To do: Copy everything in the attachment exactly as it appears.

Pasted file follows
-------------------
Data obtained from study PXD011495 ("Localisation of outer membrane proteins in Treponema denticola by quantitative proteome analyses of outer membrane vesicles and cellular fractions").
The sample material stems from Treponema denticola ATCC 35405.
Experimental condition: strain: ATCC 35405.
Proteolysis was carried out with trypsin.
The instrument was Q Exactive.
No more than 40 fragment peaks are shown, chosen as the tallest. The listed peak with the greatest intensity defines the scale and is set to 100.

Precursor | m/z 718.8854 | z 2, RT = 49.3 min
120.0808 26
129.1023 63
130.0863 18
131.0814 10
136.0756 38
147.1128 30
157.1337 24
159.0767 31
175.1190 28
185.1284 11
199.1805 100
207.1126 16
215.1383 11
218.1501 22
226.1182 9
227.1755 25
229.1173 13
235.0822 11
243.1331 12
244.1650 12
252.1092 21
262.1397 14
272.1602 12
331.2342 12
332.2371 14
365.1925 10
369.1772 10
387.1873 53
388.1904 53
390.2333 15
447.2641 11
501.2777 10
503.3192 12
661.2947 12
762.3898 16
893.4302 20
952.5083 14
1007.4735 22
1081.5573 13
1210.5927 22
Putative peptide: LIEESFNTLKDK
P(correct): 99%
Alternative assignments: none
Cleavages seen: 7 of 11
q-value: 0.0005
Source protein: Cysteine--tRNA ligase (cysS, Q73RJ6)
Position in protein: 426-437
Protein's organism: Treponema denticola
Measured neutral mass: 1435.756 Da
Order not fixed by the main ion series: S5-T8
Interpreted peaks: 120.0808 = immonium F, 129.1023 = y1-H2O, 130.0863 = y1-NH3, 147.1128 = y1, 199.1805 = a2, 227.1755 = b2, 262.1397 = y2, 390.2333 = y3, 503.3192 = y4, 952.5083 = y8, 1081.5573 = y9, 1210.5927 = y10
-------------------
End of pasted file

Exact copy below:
Data obtained from study PXD011495 ("Localisation of outer membrane proteins in Treponema denticola by quantitative proteome analyses of outer membrane vesicles and cellular fractions").
The sample material stems from Treponema denticola ATCC 35405.
Experimental condition: strain: ATCC 35405.
Proteolysis was carried out with trypsin.
The instrument was Q Exactive.
No more than 40 fragment peaks are shown, chosen as the tallest. The listed peak with the greatest intensity defines the scale and is set to 100.

Precursor | m/z 718.8854 | z 2, RT = 49.3 min
120.0808 26
129.1023 63
130.0863 18
131.0814 10
136.0756 38
147.1128 30
157.1337 24
159.0767 31
175.1190 28
185.1284 11
199.1805 100
207.1126 16
215.1383 11
218.1501 22
226.1182 9
227.1755 25
229.1173 13
235.0822 11
243.1331 12
244.1650 12
252.1092 21
262.1397 14
272.1602 12
331.2342 12
332.2371 14
365.1925 10
369.1772 10
387.1873 53
388.1904 53
390.2333 15
447.2641 11
501.2777 10
503.3192 12
661.2947 12
762.3898 16
893.4302 20
952.5083 14
1007.4735 22
1081.5573 13
1210.5927 22
Putative peptide: LIEESFNTLKDK
P(correct): 99%
Alternative assignments: none
Cleavages seen: 7 of 11
q-value: 0.0005
Source protein: Cysteine--tRNA ligase (cysS, Q73RJ6)
Position in protein: 426-437
Protein's organism: Treponema denticola
Measured neutral mass: 1435.756 Da
Order not fixed by the main ion series: S5-T8
Interpreted peaks: 120.0808 = immonium F, 129.1023 = y1-H2O, 130.0863 = y1-NH3, 147.1128 = y1, 199.1805 = a2, 227.1755 = b2, 262.1397 = y2, 390.2333 = y3, 503.3192 = y4, 952.5083 = y8, 1081.5573 = y9, 1210.5927 = y10